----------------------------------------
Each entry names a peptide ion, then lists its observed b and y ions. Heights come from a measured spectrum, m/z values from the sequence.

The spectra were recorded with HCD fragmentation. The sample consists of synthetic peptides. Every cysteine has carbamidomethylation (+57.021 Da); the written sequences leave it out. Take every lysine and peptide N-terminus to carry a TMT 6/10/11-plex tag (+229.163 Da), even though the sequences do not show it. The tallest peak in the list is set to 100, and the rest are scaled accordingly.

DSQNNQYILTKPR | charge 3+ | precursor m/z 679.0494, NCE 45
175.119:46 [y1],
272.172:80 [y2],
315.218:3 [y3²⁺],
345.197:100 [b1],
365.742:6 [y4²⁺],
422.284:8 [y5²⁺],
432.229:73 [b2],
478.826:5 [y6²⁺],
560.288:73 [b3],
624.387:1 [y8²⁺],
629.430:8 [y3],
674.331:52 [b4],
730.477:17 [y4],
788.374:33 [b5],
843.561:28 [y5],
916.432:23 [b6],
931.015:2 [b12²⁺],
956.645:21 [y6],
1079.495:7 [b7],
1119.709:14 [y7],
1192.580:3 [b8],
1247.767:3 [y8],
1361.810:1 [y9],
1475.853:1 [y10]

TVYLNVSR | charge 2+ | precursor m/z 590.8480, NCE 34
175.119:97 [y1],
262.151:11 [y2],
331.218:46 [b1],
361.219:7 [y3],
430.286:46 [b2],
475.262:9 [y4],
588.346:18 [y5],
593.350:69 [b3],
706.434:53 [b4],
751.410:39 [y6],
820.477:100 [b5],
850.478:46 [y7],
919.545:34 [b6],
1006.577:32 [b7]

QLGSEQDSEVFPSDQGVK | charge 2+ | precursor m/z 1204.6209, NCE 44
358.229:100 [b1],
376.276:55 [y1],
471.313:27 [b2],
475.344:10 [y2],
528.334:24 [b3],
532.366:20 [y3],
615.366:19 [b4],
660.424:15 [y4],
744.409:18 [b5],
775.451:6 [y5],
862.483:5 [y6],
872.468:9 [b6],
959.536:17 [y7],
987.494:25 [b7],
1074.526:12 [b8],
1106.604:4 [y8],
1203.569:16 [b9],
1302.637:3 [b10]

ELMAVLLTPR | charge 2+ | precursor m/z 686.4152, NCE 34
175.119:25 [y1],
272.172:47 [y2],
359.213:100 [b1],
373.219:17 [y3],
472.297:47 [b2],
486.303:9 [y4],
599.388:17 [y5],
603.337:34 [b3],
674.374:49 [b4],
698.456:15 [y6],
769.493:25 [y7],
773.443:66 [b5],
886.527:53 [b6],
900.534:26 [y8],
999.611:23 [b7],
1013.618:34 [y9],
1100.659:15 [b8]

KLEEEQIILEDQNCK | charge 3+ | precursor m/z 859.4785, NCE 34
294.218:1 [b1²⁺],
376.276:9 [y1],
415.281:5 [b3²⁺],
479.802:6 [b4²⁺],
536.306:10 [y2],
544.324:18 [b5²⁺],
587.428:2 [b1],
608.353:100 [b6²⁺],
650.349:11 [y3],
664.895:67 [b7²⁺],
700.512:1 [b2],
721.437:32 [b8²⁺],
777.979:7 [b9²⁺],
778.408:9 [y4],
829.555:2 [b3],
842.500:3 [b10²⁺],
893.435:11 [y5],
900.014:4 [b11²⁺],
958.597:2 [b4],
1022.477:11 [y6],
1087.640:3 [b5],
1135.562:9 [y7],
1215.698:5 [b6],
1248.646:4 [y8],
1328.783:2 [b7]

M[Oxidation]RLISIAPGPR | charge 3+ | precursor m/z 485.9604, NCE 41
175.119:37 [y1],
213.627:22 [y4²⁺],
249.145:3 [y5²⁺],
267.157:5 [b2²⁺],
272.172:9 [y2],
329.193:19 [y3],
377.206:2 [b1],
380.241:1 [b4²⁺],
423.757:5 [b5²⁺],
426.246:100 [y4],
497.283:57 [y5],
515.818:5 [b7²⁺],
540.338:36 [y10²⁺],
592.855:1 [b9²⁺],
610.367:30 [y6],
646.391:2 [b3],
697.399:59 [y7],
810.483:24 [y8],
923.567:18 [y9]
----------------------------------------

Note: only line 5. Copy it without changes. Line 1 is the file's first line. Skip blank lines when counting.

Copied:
272.172:80 [y2],